--- Comment #44 from Steven Schveighoffer <schvei...@yahoo.com> 2012-06-04
10:45:33 PDT ---
(In reply to comment #7)
> In general response to this bug, I'm unsure how pointers should be treated by
> the optimizer. My gut feeling is the compiler/optimizer should trust the code
> "knows what it's doing." and so should expect that the code implicitly knows
> how much data it can access after the pointer.
After thinking about this for a couple days (and watching the emails pour in
with differing opinions), here is what I think pure functions with pointers
For @system or @trusted functions, the definition of what data the pointer has
access to is defined by the programmer, and not expressed in possible way to
the type system or the compiler. In other words, if I have a pointer to
something, the actual data referenced includes any number of bytes before or
after the memory pointed at. The scope of that data is defined by the
programmer of the function/type, and should be clearly documented to the user
of the function.
For @safe functions, the compiler should allow access only to the specific item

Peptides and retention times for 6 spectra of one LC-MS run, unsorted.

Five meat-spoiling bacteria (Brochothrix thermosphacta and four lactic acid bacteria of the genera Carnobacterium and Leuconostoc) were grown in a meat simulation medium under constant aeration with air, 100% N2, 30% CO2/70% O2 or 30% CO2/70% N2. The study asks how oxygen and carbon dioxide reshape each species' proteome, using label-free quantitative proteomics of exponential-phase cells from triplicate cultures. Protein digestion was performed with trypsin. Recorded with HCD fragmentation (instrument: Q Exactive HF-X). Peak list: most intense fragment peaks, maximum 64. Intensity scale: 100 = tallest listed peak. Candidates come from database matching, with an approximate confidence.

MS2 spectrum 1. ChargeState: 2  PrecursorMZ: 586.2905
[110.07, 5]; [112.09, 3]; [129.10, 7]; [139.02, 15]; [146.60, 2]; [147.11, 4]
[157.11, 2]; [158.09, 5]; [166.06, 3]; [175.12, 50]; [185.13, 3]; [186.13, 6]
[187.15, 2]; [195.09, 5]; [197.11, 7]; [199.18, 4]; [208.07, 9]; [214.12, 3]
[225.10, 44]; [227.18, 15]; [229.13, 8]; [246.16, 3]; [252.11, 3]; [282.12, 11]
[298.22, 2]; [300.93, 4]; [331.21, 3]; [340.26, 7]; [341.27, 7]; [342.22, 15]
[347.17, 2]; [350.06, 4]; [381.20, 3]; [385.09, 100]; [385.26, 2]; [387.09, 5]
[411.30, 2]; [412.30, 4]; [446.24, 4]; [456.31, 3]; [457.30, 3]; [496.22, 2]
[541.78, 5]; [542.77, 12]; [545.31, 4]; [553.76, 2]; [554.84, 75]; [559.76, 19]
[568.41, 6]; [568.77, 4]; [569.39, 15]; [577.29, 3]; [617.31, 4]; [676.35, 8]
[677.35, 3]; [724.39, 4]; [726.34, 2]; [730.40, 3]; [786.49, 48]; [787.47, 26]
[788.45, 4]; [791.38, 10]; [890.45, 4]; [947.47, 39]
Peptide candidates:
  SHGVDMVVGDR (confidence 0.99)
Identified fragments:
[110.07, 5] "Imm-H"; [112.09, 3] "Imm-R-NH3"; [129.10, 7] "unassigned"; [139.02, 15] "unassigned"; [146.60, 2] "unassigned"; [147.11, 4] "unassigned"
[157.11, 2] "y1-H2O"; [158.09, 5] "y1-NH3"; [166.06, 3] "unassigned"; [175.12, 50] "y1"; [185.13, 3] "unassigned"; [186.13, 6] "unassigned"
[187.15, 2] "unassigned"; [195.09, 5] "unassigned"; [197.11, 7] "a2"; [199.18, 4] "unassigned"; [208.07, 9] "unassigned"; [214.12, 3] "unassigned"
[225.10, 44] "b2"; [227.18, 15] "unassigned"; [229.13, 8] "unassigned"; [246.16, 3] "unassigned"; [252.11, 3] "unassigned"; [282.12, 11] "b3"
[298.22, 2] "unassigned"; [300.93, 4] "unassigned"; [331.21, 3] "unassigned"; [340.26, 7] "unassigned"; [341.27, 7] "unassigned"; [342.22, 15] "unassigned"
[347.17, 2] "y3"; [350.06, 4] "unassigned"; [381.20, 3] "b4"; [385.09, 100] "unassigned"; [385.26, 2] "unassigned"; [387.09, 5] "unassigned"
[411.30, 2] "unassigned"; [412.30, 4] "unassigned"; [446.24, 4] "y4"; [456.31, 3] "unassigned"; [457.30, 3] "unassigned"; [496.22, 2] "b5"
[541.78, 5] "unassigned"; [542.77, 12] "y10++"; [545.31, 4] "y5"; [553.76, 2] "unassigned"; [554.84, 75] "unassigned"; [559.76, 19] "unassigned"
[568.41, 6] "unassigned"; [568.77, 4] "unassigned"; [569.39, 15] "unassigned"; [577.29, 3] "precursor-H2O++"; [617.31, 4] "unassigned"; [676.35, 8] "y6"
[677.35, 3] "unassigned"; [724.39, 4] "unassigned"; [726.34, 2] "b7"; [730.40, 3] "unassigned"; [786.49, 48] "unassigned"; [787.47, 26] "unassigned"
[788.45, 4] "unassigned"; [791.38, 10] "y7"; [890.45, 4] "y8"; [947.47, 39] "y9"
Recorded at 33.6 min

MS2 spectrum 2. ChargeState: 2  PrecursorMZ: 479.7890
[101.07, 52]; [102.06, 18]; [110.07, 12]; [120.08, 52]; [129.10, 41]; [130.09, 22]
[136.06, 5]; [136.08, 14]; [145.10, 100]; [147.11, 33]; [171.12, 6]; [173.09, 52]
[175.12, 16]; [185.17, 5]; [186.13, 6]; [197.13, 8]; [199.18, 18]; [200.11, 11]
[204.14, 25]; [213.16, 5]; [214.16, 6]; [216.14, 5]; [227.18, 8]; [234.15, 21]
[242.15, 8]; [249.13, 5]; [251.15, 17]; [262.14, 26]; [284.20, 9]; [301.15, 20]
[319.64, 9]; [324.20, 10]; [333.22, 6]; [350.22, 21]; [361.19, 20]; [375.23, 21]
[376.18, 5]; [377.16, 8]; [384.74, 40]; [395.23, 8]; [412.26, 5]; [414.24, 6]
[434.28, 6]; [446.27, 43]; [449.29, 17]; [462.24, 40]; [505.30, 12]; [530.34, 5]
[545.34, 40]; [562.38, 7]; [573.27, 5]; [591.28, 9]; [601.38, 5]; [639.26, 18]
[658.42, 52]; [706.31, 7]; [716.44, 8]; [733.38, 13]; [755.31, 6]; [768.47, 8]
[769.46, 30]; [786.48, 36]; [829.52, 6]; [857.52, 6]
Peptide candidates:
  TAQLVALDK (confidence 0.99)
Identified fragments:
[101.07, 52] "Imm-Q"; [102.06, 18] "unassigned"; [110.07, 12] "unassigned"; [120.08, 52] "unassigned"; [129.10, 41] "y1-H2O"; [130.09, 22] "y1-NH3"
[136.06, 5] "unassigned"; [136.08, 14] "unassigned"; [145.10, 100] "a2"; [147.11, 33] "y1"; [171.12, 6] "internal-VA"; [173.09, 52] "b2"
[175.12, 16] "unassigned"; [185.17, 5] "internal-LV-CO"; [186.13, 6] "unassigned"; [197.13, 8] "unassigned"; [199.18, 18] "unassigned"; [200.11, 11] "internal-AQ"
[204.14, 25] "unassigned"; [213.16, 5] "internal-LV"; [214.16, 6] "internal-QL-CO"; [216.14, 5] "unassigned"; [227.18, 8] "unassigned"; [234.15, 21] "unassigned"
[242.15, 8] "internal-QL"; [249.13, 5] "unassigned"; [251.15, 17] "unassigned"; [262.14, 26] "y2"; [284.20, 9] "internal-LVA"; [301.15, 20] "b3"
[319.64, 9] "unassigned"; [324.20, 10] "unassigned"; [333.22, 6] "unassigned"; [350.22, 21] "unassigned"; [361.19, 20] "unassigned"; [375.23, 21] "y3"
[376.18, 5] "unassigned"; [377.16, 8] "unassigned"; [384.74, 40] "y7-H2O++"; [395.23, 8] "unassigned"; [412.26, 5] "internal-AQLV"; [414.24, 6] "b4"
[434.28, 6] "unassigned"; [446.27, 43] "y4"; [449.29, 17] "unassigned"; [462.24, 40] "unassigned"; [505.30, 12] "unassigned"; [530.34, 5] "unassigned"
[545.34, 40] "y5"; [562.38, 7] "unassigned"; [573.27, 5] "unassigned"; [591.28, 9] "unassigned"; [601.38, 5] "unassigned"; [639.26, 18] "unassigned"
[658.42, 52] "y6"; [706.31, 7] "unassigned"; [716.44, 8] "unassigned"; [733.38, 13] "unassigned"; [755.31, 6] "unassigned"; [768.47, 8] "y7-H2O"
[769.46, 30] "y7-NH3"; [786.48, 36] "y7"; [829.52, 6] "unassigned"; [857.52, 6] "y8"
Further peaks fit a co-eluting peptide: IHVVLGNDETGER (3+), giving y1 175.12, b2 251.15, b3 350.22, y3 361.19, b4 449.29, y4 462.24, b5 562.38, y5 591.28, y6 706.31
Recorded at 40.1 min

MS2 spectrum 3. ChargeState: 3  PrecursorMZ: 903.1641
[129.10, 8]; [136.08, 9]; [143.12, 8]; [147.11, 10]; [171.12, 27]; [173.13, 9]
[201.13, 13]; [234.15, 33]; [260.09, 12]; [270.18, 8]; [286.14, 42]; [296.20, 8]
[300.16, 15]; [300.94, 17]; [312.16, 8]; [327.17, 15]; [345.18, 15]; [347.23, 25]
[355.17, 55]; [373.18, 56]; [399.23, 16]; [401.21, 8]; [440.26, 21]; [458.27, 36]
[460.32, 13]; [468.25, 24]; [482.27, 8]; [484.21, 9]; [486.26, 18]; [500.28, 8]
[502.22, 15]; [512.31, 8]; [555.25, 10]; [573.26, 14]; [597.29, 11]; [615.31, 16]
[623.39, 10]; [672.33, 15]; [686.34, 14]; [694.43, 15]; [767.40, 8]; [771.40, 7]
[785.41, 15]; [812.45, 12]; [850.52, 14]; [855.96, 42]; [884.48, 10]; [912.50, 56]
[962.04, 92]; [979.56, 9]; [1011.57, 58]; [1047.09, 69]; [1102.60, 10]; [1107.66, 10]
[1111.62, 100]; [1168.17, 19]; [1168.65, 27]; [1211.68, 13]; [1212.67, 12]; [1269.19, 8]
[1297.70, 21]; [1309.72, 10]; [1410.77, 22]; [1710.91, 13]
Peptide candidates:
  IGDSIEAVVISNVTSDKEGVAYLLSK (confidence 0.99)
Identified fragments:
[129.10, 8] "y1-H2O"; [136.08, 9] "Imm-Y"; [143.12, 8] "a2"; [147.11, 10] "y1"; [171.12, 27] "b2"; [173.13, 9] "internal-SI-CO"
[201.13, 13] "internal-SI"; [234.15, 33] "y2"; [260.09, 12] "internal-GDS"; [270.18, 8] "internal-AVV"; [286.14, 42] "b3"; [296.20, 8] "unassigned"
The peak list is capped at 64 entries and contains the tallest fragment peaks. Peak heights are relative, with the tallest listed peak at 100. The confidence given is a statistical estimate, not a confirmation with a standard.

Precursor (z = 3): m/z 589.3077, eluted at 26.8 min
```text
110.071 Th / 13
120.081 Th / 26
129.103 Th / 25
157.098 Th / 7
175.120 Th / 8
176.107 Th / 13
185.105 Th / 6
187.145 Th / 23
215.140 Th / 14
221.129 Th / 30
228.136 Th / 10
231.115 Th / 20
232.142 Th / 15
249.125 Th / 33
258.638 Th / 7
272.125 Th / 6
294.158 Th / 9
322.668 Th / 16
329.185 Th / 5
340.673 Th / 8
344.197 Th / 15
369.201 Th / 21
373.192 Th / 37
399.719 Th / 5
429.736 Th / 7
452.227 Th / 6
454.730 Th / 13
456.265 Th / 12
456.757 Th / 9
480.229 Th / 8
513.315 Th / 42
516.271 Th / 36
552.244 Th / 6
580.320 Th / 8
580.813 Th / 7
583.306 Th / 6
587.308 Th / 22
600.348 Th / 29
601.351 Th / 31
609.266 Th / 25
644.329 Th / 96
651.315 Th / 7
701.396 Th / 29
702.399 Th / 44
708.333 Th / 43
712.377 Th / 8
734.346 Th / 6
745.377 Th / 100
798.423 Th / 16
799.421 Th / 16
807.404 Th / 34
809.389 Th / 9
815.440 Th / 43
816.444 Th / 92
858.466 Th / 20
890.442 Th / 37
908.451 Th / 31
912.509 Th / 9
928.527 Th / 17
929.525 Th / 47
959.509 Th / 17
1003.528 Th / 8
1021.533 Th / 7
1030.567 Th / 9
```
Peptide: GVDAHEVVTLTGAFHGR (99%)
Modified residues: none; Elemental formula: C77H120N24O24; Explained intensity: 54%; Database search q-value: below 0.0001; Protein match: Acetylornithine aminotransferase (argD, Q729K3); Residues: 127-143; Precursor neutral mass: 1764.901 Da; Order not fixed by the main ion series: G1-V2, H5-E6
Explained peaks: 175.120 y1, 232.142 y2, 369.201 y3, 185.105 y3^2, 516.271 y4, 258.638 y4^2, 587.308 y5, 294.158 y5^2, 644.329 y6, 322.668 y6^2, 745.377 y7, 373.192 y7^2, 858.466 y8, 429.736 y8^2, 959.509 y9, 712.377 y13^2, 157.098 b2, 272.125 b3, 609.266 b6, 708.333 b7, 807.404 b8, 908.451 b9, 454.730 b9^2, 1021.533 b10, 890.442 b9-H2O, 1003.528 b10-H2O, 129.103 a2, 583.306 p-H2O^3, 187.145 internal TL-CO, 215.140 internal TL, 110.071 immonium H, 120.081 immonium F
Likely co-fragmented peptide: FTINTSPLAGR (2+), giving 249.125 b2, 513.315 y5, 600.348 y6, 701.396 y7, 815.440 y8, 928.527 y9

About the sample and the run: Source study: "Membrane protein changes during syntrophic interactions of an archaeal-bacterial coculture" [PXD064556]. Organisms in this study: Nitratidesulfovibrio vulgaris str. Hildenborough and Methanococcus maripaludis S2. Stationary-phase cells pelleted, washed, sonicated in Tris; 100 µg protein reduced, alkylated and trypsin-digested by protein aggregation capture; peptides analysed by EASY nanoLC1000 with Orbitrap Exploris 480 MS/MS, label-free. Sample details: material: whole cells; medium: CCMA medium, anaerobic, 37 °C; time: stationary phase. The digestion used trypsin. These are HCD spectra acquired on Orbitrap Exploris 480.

pointed to as defined by the pointed-at type, and nothing else (pointer math is
disallowed, pointer indexing is disallowed, and casting is disallowed).
For pure functions, no conservative assumptions should be made or acted upon
during optimizations that expect the function has access to global data. In
other words, a @system pure function that accepts a pointer should rightly
assume that the function does *not* access global data, and that whatever data
the function accesses via its pointer was passed via its parameter as expected
by the caller. If the function incorrectly accesses global data via its
pointer, then it results in undefined behavior.
These expectations and behaviors should be spelled out in the spec.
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